On a point of order, Mr Speaker. It has been brought to my attention that the use of vellum—the calfskin material on which Acts of Parliament are printed—is to be discontinued, with Parliament giving 30 days’ notice to cease to the printers. However, in response to a point of order made by the hon. Member for North Wiltshire (Mr Gray) on 26 October last year, you made it clear that a decision on this matter would have to be taken on the Floor of the House.
May I therefore seek your guidance on what should be done now in order that Members from across the House can register their opposition to the decision and make the case for the continued use of vellum, especially in the light of significant disputes over the so-called savings that have been cited by the Administration Committee and influenced its recommendation to end the centuries-old practice of using vellum to print this country’s legislation? Surely we think that the legislation that we make in this place—the mother of all Parliaments—is worthy of nothing less.
I am very grateful to the hon. Lady for her point of order and for her courtesy in giving me notice of it. She is, indeed, correct that when the matter was raised in October last year by the hon. Member for North Wiltshire (Mr Gray), I indicated that, as had been the case in 1999, the House would be asked to decide whether to agree to the recommendation of the Administration Committee that it should agree to the proposal of the House of Lords—indeed, the decision of the House of Lords—to replace vellum with archival paper. That was my understanding at that time, not least for the historical reason that I have just given. No such opportunity has, however, been offered to the House. That is why she is complaining. The provision of such an opportunity is not in my gift.
I should also say that the arrangements for printing Acts of Parliament and the associated expenditure are matters for the House of Lords, and not for this House, so its arrangements with the printers of Acts are not matters for the Chair.
As for seeking an opportunity to demonstrate the depth and breadth of support for the continued use of vellum, I am sure that the hon. Lady will have thought of tabling an early-day motion. I shall leave the matter there for now.
On a point of order, Mr Speaker. As you may recall, last week I asked the Minister of State for the Department for Business, Innovation and Skills a topical question. It was about facility time and check-off provisions contained in the Trade Union Bill, and whether they would be removed as they apply to Scotland and Wales. The Socialist Worker newspaper—you may have a subscription, Mr Speaker—and other media outlets have published a letter from the Minister of State to other Ministers, including the Prime Minister, which indicates that concessions will be made to devolved Administrations, effectively removing the Bill’s check-off and facility time arrangements. That letter was dated 26 January.
The information that I was given on 2 February and the letter of 26 January are contradictory to say the least. Can you indicate, Mr Speaker, whether the Minister of State has made a request to clarify those contradictory statements, and can you say what options are available to hon. Members who wish to seek clarity on that matter?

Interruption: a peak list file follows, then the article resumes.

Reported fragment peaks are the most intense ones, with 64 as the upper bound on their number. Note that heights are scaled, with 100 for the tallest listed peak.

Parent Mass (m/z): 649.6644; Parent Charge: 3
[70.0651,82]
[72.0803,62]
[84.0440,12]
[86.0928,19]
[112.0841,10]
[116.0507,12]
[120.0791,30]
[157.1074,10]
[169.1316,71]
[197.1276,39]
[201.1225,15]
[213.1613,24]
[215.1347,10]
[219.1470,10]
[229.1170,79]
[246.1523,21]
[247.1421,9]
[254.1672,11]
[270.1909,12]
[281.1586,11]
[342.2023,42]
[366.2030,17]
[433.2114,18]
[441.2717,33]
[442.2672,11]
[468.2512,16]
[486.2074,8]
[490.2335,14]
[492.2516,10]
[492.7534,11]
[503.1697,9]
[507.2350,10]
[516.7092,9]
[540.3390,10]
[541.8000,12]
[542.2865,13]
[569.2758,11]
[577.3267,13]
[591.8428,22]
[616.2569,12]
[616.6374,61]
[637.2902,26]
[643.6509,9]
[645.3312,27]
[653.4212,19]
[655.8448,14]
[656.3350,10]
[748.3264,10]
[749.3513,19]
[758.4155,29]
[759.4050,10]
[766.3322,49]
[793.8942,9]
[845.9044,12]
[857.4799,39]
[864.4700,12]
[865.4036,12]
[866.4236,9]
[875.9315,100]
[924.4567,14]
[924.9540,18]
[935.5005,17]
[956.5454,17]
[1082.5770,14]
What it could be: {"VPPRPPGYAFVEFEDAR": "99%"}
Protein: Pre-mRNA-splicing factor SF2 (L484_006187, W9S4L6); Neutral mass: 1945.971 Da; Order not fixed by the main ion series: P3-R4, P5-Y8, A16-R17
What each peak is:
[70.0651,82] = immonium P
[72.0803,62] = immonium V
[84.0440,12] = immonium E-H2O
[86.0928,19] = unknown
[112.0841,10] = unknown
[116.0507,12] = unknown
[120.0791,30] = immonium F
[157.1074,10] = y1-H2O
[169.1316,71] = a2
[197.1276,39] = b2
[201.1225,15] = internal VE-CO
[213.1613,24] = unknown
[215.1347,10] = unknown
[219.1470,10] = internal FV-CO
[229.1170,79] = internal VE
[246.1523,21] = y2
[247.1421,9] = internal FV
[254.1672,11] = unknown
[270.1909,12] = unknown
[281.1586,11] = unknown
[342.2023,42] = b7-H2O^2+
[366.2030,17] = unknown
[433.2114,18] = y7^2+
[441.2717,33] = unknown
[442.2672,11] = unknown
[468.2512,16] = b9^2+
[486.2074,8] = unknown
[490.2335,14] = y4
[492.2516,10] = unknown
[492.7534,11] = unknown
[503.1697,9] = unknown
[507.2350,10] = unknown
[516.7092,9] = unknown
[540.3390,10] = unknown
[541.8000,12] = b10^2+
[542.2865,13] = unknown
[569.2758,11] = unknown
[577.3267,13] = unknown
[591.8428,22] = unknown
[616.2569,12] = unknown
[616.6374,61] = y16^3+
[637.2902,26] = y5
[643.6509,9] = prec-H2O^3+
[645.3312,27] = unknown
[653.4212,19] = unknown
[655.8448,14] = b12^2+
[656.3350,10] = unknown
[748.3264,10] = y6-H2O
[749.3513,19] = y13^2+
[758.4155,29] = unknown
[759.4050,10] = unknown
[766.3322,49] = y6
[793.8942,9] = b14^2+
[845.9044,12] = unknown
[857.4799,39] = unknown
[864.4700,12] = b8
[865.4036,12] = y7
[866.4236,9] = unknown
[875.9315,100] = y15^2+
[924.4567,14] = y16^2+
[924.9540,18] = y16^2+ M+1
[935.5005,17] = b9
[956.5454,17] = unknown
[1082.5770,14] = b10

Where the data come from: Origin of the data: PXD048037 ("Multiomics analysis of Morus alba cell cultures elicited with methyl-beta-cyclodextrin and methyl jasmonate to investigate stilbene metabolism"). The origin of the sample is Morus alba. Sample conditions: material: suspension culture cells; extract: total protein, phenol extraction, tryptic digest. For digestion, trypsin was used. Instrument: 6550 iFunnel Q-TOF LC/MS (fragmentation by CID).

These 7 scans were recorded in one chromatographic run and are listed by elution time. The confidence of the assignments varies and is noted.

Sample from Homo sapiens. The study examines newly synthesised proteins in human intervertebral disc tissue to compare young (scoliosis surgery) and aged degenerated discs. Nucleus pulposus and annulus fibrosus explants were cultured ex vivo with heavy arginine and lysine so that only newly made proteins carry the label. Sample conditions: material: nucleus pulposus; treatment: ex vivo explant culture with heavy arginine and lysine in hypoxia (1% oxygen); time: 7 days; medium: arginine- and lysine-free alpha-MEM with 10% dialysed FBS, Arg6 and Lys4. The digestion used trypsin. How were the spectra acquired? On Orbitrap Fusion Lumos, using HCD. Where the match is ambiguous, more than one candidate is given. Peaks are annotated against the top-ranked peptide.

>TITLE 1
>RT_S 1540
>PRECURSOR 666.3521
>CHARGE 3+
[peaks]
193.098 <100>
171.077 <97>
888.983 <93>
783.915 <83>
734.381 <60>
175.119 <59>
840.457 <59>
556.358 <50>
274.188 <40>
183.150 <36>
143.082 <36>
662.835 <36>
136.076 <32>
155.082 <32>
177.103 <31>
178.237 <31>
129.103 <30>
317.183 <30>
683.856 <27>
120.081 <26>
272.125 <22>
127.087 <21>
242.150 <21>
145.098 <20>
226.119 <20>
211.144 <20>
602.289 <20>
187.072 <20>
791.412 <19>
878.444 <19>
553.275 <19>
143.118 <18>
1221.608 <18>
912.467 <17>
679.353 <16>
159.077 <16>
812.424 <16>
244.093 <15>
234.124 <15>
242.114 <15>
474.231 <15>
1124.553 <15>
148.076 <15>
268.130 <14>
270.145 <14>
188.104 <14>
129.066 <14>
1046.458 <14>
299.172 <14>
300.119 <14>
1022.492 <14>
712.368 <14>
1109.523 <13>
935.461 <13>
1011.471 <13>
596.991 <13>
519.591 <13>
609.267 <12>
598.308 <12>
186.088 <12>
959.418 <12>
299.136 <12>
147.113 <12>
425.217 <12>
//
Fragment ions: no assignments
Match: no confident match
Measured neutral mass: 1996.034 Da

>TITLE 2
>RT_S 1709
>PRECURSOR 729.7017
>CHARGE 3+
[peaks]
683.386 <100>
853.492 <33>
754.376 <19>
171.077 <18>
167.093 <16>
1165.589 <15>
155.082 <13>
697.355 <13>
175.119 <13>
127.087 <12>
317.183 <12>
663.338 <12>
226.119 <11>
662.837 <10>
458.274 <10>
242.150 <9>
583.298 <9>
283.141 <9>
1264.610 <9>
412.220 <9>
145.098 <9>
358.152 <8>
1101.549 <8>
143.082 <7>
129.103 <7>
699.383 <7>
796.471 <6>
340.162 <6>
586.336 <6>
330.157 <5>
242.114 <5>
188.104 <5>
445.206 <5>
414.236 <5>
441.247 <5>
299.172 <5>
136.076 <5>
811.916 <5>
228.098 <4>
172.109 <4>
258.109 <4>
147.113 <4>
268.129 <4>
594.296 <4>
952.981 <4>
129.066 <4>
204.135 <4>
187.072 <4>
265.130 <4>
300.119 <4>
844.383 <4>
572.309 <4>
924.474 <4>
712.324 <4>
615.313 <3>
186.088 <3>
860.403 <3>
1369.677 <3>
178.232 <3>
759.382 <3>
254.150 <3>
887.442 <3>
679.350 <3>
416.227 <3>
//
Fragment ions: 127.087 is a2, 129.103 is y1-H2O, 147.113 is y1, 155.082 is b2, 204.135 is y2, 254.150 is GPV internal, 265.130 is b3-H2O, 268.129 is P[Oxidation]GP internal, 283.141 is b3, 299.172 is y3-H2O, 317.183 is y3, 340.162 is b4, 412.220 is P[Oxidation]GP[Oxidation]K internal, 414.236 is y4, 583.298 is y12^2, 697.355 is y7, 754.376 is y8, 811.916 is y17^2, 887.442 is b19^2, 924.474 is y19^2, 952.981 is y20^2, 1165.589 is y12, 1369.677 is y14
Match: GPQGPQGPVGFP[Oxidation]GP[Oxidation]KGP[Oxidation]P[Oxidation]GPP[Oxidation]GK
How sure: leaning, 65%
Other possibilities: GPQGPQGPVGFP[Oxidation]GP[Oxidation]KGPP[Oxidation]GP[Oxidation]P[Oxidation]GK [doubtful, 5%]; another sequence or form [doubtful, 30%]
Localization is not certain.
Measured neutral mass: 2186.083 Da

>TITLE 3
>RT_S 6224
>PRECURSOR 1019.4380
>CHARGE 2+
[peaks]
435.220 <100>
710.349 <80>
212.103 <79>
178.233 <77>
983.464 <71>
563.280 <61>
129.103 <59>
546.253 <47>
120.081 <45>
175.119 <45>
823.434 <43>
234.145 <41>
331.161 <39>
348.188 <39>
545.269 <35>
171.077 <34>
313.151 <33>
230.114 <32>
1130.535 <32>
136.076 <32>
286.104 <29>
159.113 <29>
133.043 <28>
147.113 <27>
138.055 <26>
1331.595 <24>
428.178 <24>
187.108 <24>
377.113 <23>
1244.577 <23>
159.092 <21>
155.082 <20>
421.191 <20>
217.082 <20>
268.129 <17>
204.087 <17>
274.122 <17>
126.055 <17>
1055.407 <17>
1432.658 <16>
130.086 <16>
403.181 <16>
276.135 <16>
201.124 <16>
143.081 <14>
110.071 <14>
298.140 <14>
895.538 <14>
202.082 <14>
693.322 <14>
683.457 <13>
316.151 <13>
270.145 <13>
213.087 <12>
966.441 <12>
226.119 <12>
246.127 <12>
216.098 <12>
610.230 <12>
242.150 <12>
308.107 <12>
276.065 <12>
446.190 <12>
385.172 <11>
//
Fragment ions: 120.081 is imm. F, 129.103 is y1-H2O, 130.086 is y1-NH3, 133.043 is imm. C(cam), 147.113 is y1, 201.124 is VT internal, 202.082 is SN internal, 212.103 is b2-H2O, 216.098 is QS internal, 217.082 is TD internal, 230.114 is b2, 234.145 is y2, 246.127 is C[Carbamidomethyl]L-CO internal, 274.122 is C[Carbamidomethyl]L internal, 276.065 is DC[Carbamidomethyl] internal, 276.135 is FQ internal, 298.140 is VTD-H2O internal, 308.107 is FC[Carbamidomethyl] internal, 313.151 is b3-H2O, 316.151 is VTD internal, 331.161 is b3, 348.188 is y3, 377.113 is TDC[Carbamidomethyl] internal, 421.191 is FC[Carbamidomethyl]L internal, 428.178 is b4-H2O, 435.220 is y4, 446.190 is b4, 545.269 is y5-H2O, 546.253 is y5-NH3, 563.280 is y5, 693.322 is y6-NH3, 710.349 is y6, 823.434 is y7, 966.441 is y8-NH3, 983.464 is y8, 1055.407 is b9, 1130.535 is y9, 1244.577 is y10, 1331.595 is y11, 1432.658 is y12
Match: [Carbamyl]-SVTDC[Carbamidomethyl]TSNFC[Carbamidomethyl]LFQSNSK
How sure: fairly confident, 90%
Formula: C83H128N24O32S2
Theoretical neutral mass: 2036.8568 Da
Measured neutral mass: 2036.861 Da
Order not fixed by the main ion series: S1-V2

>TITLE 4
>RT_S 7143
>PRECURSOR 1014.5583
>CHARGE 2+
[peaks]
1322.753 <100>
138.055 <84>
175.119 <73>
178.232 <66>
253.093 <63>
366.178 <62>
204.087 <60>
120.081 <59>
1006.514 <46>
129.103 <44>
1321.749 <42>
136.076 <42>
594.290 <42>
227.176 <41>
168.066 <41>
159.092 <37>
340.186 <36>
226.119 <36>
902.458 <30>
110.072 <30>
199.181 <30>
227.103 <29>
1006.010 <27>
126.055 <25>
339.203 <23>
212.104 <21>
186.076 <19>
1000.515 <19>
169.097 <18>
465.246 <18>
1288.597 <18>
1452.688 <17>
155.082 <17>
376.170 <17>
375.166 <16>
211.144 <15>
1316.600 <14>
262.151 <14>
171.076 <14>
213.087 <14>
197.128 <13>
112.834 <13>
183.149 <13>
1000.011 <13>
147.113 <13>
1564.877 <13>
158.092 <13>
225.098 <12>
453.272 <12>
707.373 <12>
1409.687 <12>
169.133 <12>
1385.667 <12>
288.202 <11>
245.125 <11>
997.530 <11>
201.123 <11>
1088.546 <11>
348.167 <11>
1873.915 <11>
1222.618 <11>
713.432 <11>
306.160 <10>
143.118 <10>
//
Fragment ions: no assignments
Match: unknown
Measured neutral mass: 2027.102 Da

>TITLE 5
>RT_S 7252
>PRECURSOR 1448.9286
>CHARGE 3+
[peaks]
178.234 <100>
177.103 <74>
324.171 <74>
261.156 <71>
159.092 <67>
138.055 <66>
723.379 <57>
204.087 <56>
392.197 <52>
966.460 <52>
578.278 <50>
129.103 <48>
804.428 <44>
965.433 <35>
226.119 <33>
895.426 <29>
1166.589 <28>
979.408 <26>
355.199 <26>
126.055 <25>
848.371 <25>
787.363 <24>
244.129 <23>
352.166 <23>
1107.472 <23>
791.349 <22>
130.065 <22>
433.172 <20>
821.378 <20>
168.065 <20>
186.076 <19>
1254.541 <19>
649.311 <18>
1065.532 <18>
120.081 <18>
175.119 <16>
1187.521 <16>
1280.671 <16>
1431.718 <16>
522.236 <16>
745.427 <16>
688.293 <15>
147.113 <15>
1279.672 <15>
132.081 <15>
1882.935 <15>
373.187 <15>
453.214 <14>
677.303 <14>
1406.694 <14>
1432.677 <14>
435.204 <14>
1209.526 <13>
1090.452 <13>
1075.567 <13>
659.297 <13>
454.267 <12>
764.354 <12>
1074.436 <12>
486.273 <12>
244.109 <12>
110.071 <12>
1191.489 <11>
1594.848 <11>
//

I am grateful to the hon. Gentleman for his point of order, but I have received no indication from any Minister from that Department about an intention to make a statement on the matter. I hope he will forgive me, but I do not recall off the top of my head which Minister responded to the question last week.
Yes, but there is usually more than one Minister of State. Name recognition is helpful, but in the absence of a declared name, I cannot recall which Minister answered. I hope I followed the drift of the hon. Gentleman’s attempted point of order, but I was not conscious that Ministers had a hotline to the Socialist Worker newspaper.
Not yet, says the leader of the Liberal Democrats from a sedentary position. I read the journal myself occasionally when I was a school student, but I readily concede that it has not passed my desk since. If there is confusion about the matter, it is best that that is dispelled. My advice to the hon. Member for Glasgow South West (Chris Stephens) in all seriousness is that he should wend his way to the Table Office and table a written question on the matter. If, when he receives a response, the fog has not lifted, I have a feeling that he will turn up at business questions on a Thursday to press for an early statement or debate on that matter. He is nothing if not dogged, and I feel sure that he will pursue his objective with the fixity of purpose that is required.
Further to that point of order, Mr Speaker. If I remember correctly, you said that in your youth you read the Socialist Worker. Would it be right to come to the conclusion that having read that revolutionary journal, you decided to become a Tory?
The hon. Gentleman may be correct in that surmise. A young lad at my secondary school was a devoted seller of that paper, and another young lad was also a devoted seller of the paper and has since become a distinguished academic, but as far as I know, he no longer adheres to the precepts of the Socialist Workers party. Did reading that paper make me a Tory? Probably. I am grateful to the hon. Gentleman, both for his point of order and for his sense of humour.
Blood Donor (Equality) Bill
Presentation and First Reading (Standing Order No. 57)
Tim Farron, supported by Michael Fabricant, presented a Bill to make provision about the conditions to be met by male blood donors, including removing the restrictions relating to blood donation from men who have sexual intercourse with men; and for connected purposes.
Bill read the First time; to be read a Second time on Friday 11 March, and to be printed (Bill 130).